[Guest Post] Are Self Taught Coders Better Coders?

It’s hard to say definitively, but trends seem to be leaning away from traditional schooling and more towards people teaching themselves. In the past few years, I’ve had the honor to come across few commendable coders and to my surprise, they didn’t visit any college, few of them not even completed the schooling.


So the question arises: What traits differentiate someone who was self-taught vs. someone who acquired their skills through schooling?


It might come down to something like “I travel because I love to explore and I travel because I have to.”


I use the term code junkie, someone addicted to code. This tech person thinks about coding every moment he spends. These are adorn with a passion for coding and can set the things for you even at the midnight during their sleeping hours.


Let’s take few examples of those who went the self taught route; I believe you might have heard these names:

  •    Larry Ellison (Oracle)
  •    Daniel Ek (Spotify)
  •    Steve Jobs & Steve Wozniak (Apple)
  •    Michael Dell (Dell)
  •    Mark Zuckerberg (Facebook)
  •    Jack Dorsey (Twitter)
  •    Mike Lazaridis (Research in Motion)
  •    David Karp (Tumblr)


… and more


Each of these dropped out of college, apart from David Karp (he dropped out in high school). They have created new standards in technology and undoubtedly have changed the way we live.


These are all famous names today. But there are also plenty of notable coders who might not be as famous, yet still deserving appreciation and appraisals. Let us have a look at five such self-made coders:


1-    Varun Shoor: At the age of 13, he became a self-taught programmer and at 17 started his first company (Kayako). The guy from India seems like he was born with coding instincts. However, the efforts and time he put in can’t be denied. His teenage venture a few years back (2009) introduced cost-free full licenses for open source software products and charity.

The best part about Kayako is that to date they haven’t received any sort of funding from any external investor. Kayako is now headquartered in London, and still has two offices in India located in Jalandhar and Gurgaon.


2-    Pete Cashmore: He never attended college and at the age of 19 founded one of the most visited online publication, Mashable. Not only this, this self-made coder is today in the Time Magazine’s list of top 100 influential people. Today, his net worth is estimated at $95 million.

Cashmore has received numerous acknowledgments including Forbes’ Top 25 Web Celebs and Top 10 Game Changers by Huffington Post, in 2009. This young global leader (as recognized by The World Economic Forum) creation now has more than 3,200,000 fans on Facebook and over 6,000,000 followers on Twitter.


3-    Danielle Morrill: Coding isn’t just a boys’ club. Danielle Morrill left college in 2007 to become the first Twilio employee to make ‘Top Tech People to Watch’ by Forbes. She has now left the company and is working with Mattermark as co-founder and CEO.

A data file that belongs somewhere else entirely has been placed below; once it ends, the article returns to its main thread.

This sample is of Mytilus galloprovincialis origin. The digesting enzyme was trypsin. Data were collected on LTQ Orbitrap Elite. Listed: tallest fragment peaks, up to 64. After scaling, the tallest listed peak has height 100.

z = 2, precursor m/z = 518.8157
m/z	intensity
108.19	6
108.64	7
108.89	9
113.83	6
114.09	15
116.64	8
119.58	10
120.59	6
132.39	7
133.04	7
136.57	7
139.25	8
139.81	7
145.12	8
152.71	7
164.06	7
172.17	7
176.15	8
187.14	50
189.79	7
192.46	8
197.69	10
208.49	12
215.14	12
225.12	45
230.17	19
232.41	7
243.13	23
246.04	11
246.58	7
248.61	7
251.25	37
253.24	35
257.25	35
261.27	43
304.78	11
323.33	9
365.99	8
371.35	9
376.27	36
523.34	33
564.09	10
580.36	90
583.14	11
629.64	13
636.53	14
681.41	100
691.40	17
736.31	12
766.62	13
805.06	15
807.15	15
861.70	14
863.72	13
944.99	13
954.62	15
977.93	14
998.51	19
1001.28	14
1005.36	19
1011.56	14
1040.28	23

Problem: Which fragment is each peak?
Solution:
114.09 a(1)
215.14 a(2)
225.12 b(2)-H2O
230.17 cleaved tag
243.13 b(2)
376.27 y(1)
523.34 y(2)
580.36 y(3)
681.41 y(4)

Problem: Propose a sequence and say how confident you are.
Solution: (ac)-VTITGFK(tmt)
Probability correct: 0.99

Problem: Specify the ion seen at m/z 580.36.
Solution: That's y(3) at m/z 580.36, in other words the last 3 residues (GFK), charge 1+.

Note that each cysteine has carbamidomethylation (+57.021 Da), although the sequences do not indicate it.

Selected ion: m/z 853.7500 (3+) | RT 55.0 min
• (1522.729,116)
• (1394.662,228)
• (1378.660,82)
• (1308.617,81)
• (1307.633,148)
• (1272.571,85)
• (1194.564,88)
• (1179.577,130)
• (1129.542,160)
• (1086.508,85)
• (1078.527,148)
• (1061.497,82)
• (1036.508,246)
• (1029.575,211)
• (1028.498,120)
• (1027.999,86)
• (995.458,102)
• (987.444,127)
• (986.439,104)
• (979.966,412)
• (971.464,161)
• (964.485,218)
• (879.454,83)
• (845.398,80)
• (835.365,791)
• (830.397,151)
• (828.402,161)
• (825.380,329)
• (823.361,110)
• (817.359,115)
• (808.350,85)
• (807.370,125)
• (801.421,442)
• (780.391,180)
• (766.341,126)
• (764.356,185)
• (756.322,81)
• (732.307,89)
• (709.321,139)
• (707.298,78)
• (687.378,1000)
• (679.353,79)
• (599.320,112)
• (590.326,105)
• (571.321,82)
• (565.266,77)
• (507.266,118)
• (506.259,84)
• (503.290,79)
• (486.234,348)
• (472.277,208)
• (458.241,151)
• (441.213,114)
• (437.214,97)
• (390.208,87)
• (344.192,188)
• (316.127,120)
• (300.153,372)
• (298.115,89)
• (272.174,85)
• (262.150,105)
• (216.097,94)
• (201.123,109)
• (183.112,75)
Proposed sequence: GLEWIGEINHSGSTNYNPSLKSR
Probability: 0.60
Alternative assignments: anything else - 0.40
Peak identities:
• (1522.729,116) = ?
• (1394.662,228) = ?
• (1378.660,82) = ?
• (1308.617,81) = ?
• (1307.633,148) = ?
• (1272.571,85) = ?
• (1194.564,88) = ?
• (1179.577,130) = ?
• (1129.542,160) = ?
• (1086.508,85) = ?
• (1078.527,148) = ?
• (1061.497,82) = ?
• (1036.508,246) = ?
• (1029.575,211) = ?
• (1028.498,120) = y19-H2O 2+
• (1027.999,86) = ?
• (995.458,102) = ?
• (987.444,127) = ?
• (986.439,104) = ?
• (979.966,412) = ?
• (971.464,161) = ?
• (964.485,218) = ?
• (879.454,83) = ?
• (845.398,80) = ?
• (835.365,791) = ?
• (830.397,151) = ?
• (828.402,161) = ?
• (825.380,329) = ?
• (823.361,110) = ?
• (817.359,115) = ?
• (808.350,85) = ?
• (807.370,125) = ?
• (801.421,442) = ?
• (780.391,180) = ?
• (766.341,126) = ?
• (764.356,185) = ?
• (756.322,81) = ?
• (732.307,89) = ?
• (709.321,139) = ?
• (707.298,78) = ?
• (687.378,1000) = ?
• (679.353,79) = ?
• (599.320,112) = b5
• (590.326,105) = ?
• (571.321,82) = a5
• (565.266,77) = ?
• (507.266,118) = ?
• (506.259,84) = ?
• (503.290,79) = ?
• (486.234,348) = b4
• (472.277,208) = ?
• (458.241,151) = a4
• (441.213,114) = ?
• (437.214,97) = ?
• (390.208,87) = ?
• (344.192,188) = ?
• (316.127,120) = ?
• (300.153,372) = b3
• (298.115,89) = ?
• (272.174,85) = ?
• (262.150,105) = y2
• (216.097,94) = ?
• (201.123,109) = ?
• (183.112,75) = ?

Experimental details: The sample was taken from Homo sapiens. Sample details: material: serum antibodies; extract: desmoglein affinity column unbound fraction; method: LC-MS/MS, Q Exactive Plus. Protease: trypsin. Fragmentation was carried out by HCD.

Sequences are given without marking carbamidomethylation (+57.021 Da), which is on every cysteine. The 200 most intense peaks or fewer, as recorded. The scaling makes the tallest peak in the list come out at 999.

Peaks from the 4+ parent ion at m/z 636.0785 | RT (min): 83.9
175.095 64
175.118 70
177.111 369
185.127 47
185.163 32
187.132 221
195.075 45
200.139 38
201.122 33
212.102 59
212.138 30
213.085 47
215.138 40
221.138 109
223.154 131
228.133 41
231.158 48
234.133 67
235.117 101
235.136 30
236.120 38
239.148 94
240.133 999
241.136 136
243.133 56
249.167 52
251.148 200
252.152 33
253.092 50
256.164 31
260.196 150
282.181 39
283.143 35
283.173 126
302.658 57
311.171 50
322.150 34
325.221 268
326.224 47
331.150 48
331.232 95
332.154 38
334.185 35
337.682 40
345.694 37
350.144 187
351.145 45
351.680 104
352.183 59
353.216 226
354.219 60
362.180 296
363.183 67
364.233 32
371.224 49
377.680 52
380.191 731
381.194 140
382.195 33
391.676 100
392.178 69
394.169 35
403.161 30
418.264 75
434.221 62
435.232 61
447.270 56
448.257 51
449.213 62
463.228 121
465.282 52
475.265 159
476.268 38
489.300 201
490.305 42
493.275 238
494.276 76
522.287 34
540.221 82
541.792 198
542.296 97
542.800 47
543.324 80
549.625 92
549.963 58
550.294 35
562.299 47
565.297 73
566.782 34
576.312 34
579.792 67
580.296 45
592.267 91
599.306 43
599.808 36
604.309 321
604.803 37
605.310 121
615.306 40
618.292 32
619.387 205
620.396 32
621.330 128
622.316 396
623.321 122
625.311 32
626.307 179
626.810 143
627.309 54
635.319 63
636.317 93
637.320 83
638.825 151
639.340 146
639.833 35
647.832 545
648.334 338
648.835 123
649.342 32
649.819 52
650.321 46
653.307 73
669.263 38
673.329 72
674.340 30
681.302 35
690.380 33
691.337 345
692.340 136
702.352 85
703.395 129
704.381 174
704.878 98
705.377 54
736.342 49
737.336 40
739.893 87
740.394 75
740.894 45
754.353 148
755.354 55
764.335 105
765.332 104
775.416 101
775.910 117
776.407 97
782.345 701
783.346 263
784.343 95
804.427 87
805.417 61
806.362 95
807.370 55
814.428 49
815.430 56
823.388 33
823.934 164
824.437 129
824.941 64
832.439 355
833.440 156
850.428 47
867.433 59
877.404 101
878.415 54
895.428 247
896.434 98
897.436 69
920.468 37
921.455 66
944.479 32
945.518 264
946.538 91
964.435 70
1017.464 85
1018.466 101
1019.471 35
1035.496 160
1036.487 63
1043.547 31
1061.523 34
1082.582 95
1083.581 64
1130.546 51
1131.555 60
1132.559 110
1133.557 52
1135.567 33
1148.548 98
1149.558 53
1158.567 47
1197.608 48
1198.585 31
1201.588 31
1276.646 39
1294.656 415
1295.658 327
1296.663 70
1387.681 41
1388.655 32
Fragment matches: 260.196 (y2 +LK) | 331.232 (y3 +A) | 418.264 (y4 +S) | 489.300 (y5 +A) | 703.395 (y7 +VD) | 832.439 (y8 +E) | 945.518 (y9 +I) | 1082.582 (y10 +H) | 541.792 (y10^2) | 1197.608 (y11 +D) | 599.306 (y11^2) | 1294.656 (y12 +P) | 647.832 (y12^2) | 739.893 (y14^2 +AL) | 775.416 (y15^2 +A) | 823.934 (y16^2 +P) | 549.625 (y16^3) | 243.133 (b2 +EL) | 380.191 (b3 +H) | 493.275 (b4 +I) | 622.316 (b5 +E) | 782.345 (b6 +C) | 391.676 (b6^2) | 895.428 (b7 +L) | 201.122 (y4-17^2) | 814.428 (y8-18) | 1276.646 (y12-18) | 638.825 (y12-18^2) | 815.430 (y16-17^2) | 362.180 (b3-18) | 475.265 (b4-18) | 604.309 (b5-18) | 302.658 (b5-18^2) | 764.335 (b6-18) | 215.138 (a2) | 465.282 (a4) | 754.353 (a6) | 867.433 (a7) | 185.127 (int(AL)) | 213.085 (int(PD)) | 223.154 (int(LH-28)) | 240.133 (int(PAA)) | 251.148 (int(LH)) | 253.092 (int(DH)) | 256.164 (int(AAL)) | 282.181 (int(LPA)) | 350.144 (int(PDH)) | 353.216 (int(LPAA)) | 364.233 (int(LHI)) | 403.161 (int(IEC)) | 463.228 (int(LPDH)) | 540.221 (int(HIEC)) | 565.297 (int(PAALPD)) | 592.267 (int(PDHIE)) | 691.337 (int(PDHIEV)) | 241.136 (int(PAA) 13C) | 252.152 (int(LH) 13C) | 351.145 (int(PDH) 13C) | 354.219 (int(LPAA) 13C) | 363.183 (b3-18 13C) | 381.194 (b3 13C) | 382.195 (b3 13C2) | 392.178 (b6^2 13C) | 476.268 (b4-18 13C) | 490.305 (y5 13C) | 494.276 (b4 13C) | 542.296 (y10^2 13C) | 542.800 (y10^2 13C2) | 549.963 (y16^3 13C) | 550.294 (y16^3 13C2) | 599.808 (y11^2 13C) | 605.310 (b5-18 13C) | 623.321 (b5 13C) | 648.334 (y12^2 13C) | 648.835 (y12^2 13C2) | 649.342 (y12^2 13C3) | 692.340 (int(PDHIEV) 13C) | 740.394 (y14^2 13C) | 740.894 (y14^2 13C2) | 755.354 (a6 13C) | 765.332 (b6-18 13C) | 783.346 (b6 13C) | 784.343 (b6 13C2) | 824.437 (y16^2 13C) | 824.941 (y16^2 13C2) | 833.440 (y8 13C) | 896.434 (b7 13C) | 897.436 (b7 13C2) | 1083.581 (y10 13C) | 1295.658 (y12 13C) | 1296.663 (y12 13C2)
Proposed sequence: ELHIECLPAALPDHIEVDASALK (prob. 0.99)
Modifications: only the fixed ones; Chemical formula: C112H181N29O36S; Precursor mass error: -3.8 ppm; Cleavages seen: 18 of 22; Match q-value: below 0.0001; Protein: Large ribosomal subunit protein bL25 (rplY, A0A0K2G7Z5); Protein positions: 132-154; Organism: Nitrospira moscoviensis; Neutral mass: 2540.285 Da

Prior to this, this woman in tech was also a co-founder and CEO at Referly Inc. Her journey easily demonstrates her passion for technology.


4-    Sahil Lavingia: After dropping out his first semester from USC, he became the designer of Pinterest (as the second employee). He also founded Gumroad in his teens. His love for coding started when he was 14, busy designing mobile applications for iOS.

Tons of independent and famous artists have used Gumroad to sell their products. The list includes Garth Brooks, Eminem, Wiz Khalifa, Bon Jovi, etc. According to an article in Wired, an illustrator named Kyle Webster took his earnings over $100,000 by selling custom brushes. His website has commendably managed to raise more than $8.1 million funds to date (in two separate rounds).


5-    Kevin Systrom: The 32-year-old founder of Instagram wasn’t a programmer. Instead, he was working in marketing. However, due to the interest that rose with time, he started giving time to learning coding after his office hours. Once acquaint with coding, it took him around 8 weeks to create his first app.

The same app later evolved into what we now call Instagram. In less than a year of its release, Instagram had a huge response and eventually led to Facebook acquiring it for $1 billion. Kevin got listed in Forbes 30 under 30, amongst many other features.


Before I sign off

It isn’t about the college or university you belong to or you are planning to go, it’s you and the practice you put in for things like hackathons.  It is the love and passion you need to have for the task at hand.

Coding isn’t an easy skill to learn, but it’s a lot easier if you actually care about what you’re learning.


Remember, to be a successful coder, these are some important traits:

1-    Patience

2-    Courage

3-    Passion

4-    Creativity

5-    Logic


Coders are a distinct species on the planet; make sure you find these traits. Mobile app developers need to have passion, dedication, creativity, logical approach, and patience. Skills can be taught in a classroom, but the passion, that’s more internal. We all know Rome wasn’t built in a day, but neither is a successful mobile application.  



Ubaid Pisuwala is a co-founder and chief technical officer at Peerbits, one of the top mobile app development companies. He creates new scales and perspectives for the company when it is about serving the technical needs of the clients. As a tech blogger, he prefers to talk about the in & out aspects of technological advancements that are often overlooked. He also like to help individual and agencies who need help in coding at Peerbitsconsultancy.com.